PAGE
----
The midpoint of another school year has passed. Guidance counselors and parents are asking, “How do we get this child to pass?” Administrators are asking, “What can we do in the weeks leading up to the state assessments to raise test scores?” And through it all, teachers are asking, “Why is everyone looking at me?”
Unfortunately, it’s very easy for teachers to forget they are the most direct point of contact with the student, and for that reason, everyone is always going to be looking at them. Administrators need to realize that the state tests reflect what’s inside the mind and heart of a child, and that is not created in the weeks leading up to a test. As for the counselors and parents, the teachers don’t get a child to pass. Students either meet the requirements of a class or they don’t.
As more and more statistics show a national decline in educational progress, everyone wants to know how to reprogram these failing students. Many educational entities seem to believe that new computer programs are the solution. At what point did people become convinced that you could reprogram failing students by throwing money at them? It simply does not work.
Students at many middle schools now use iPads, MacBooks, computer labs, iPods, and a variety of online programs. Many of these programs attempt to convert the educational process into a game and have the students learn by playing during class-time. Do kids need more time in school to play? Most of them are not spending much time at home on work. If they play at home and at school, when do they get educated?
Most teachers agree these extracurricular items do not contribute much to the education of their students. Some work for particular kids with certain types of problems. Some don’t work at all. Most of these programs address a lack of skills instead of the real problem, which is a lack of motivation.
How do you motivate kids to be successful? This is the problem faced by most public schools these days. Kids have goals, and they want to achieve. However, the challenge goes unmet by many of them once they realize work is required. This problem is serious and growing rapidly, but the answers won’t be found in a computer program.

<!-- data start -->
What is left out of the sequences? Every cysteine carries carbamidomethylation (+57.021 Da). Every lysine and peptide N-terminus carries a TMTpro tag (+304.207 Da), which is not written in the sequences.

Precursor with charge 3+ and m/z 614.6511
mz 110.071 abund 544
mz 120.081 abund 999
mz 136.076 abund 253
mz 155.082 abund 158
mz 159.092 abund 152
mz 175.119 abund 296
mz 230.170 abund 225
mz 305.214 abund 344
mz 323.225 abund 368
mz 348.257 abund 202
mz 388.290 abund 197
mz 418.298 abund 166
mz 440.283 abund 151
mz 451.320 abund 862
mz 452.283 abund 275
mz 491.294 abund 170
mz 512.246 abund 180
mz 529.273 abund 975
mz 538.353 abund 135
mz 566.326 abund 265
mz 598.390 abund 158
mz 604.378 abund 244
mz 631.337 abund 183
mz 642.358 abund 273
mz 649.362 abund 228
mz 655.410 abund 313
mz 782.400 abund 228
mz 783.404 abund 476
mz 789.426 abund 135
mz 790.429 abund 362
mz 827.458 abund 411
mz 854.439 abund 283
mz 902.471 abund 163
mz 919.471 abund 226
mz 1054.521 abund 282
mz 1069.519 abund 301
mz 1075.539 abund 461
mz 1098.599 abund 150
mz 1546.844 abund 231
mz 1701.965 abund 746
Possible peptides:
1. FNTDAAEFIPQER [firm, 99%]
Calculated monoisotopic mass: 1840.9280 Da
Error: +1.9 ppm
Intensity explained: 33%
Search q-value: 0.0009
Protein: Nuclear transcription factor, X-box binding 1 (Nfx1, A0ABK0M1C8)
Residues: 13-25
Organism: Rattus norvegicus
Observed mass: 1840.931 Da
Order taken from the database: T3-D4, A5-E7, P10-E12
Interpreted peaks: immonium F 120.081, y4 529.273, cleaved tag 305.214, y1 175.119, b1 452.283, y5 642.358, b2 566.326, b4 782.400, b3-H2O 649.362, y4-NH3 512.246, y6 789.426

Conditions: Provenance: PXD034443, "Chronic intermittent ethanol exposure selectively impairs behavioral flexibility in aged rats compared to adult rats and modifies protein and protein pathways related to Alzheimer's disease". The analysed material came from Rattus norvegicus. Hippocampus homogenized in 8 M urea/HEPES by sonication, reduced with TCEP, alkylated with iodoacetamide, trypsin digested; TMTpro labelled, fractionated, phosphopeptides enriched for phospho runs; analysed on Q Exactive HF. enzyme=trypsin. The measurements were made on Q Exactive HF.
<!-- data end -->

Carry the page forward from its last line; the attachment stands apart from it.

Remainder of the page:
So much money changes hands whenever a new program is introduced to the school system. Much like what happens in Congress, lobbyists from various companies go to schools and endorse their products, attempting to persuade prospective clients that their program is essential for the success of today’s students. School representatives are then trained on how to use the products, followed by the teachers, followed by the students.
The greatness of each product is emphasized while the true problems of the children are ignored. By the time a program has been evaluated, the outcome is meaningless because everyone’s checks have already cleared, and lobbyists for the next big thing have already begun work. Much like the health industry, the true profit is not in the cure, but in the medicine.
You can provide someone with the best available equipment to do a job, but if the person has no desire to do it, the equipment being used is irrelevant. If low achievement in schools is to be changed, the question that guidance counselors, parents, administrators and teachers need to answer is simple: How do we motivate students to learn? I have yet to uncover the answer, but I doubt it can be purchased.